She was soft-spoken, kind and friendly, yet she was firm. A student knew to listen to her, but when we did something wrong, she not only scolded us, she told us why it was wrong. When we did a good job or deed, she praised us.
In the mornings, Mrs. Hendley would let us take turns leading the pledge to the American flag, reciting a Bible verse, praying and leading the class in a song. Too, we got to ring the bell by pulling a large rope to begin and end school, recess and lunch.
Mrs. Hendley was a caring person. On my last day in her class, she pulled me aside and told me to always be honest, to be kind to others, to brush my teeth after meals, to keep myself and my belongings clean and to eat an apple every day!
She was an inspiring teacher. Most mornings she would read a chapter of a storybook to us. There was a double-door bookcase filled with biographies of our forefathers and other historical figures. I read them all.
Mrs. Hendley made Alabama history come alive. We learned the state song, bird, flower and all 67 counties. When it was rest time, our heads on our desks, Mrs. Hendley would be hand-sewing while listening to records of Perry Como singing or a Yankees baseball game on the radio.
To this day, I’m thankful for Mrs. Hendley and the good influence she made on my life. I love to read, sew and listen to ball games on the radio.
– Kathy Granger, Enterprise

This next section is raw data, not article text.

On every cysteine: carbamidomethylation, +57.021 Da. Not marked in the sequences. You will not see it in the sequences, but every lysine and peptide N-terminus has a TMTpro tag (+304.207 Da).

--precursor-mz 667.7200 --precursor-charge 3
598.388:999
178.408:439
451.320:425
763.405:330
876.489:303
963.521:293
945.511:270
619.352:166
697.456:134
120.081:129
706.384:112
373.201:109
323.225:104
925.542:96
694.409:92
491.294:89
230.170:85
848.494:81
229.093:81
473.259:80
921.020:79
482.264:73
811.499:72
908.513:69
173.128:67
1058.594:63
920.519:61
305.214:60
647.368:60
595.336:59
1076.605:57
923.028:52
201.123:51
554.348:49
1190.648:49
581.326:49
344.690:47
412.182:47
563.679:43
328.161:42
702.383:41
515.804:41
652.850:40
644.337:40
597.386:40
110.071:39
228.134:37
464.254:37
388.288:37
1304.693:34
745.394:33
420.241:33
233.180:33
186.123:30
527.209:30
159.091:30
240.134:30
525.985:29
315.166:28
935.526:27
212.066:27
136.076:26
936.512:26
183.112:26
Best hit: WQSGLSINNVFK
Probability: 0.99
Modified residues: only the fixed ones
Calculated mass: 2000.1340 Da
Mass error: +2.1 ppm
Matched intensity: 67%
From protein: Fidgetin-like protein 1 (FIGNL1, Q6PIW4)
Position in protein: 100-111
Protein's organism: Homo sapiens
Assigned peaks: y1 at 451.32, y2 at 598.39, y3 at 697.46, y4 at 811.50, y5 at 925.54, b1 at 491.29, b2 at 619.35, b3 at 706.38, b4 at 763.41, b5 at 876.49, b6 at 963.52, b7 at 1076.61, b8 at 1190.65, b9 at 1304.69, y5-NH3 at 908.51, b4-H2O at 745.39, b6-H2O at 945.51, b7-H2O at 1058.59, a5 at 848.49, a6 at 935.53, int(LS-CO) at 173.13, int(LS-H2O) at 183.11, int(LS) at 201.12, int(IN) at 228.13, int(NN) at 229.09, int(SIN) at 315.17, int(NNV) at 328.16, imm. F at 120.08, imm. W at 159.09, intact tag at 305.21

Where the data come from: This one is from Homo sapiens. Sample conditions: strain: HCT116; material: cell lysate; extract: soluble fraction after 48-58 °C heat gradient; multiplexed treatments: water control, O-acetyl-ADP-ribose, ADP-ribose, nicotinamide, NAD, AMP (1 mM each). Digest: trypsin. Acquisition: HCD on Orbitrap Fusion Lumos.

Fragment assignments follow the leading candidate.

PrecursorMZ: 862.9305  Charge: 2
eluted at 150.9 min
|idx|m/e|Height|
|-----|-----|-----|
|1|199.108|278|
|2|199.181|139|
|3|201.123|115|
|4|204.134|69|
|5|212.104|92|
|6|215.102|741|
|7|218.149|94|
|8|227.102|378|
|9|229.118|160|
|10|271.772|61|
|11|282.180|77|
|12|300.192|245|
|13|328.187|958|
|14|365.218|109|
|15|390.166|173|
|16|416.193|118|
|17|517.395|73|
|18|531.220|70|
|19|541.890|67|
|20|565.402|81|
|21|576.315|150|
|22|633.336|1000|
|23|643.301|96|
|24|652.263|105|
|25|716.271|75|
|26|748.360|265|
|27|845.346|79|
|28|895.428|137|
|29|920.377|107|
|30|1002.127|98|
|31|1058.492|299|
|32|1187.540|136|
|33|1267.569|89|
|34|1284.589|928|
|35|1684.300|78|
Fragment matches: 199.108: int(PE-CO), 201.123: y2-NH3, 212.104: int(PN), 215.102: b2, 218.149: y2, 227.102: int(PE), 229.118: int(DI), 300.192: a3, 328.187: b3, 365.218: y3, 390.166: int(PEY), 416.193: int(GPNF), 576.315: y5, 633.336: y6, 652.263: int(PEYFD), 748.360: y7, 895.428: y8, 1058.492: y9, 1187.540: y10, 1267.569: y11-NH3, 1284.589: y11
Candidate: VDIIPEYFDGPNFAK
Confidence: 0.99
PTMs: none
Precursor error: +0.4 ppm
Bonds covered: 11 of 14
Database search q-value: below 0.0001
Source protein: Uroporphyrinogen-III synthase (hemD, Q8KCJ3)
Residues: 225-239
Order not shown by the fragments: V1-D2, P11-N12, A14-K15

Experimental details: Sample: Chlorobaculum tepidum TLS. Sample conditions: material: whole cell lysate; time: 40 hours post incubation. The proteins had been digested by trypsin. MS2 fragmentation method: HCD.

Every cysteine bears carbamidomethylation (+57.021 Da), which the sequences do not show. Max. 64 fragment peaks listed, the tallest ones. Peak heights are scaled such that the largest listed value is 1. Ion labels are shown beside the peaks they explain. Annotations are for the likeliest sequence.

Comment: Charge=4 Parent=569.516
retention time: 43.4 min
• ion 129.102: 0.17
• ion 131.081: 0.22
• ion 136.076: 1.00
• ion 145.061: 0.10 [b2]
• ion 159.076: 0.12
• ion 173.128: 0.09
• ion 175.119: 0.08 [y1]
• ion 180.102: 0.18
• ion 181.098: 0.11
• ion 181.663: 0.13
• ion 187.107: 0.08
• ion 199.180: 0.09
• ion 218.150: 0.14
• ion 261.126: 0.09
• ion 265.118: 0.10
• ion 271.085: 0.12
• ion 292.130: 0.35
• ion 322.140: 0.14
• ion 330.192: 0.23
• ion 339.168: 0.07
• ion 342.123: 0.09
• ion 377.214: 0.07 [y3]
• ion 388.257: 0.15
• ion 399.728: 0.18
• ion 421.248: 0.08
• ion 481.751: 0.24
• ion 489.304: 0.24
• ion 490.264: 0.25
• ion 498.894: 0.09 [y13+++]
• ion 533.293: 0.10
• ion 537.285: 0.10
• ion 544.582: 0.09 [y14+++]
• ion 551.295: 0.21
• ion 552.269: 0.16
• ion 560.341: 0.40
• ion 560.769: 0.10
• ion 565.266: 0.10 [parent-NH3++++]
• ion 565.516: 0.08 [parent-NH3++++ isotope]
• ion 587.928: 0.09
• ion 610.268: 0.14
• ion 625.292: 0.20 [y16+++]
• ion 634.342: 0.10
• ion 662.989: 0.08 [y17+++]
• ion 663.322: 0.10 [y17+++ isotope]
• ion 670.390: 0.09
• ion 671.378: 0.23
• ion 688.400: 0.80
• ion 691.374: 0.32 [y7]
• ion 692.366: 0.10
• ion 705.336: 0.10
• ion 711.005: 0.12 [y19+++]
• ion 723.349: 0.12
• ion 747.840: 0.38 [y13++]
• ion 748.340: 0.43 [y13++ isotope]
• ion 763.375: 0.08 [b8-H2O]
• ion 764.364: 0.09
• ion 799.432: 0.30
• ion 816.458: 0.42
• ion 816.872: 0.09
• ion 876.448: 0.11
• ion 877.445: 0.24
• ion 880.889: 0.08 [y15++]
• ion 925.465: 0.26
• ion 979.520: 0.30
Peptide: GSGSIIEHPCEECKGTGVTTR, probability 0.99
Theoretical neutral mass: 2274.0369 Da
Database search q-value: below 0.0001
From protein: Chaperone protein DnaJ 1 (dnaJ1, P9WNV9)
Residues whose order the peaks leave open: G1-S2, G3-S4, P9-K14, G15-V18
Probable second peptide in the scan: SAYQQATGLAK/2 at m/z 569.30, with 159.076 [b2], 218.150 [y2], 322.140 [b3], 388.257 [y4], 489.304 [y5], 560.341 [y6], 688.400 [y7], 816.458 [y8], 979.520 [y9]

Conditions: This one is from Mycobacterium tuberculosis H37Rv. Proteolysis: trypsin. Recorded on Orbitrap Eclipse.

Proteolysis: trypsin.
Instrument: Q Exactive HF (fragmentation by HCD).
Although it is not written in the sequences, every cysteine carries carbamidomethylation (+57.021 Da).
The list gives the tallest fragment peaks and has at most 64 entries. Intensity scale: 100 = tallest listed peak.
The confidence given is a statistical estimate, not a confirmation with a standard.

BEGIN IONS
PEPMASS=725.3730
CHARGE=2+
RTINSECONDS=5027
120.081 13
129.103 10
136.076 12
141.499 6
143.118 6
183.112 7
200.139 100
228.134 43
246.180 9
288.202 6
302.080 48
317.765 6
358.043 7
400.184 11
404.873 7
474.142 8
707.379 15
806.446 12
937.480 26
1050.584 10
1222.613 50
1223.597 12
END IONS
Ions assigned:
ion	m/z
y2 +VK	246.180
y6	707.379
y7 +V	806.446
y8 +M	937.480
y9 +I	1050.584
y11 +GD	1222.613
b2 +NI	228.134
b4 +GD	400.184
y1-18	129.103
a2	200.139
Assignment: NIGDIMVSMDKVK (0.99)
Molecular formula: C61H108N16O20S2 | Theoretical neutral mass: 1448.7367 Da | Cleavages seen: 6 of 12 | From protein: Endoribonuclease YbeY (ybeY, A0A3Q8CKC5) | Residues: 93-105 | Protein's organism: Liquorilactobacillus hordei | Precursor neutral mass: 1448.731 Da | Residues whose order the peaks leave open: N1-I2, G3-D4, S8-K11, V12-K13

Salt and pepper shaker memories
I felt the need to tell about my first-grade teacher in 1960, Mrs. Wilson. (I was born and raised in West Texas.)
She also taught three of my siblings. She could use that paddle very well.
I bought her a Christmas present that year. It was salt and pepper shakers shaped like a spoon and a fork.
As the years went by I became a nurse and still lived in the same town. I got a call one day to see if I would consider cleaning and cooking for her and her husband. I took on the challenge twice a week. Loved them dearly. Did this for them until they both passed away. I lovingly became the proud owner of the salt and pepper shakers from her family. One of my most cherished possessions. Hopefully my granddaughters will consider it one of their prize possessions also.
– Shirley Grimes, Marbury
Without discipline, there is no learning
Ms. Jesse Draper of Raleigh, N.C., was my first grade and favorite teacher, counting all education levels through a master’s degree. Why? She was a very strict disciplinarian and I was a “handful” if there ever was one. Folks today would not approve of her disciplinary actions, including holding my chin with a very long thumbnail and taking my chin to the floor while telling me “Don’t do that again.” No surprise that I didn’t do “that” again and the class continued without further interruption from me. I learned from her that without discipline, there is no learning.
Ms. Draper devoted just about her entire adult life to teaching young children and lived to be 100 years old. In her later years, we became friends and I am so thankful that I was able to say “thank you” to her personally before she passed. Our entire education system, including parents and lawyers, could learn a lot from Ms. Draper. I certainly did.
– Linwood H. (Woody) Snell, Jr., Colonel (USAF Retired), Lake Jordan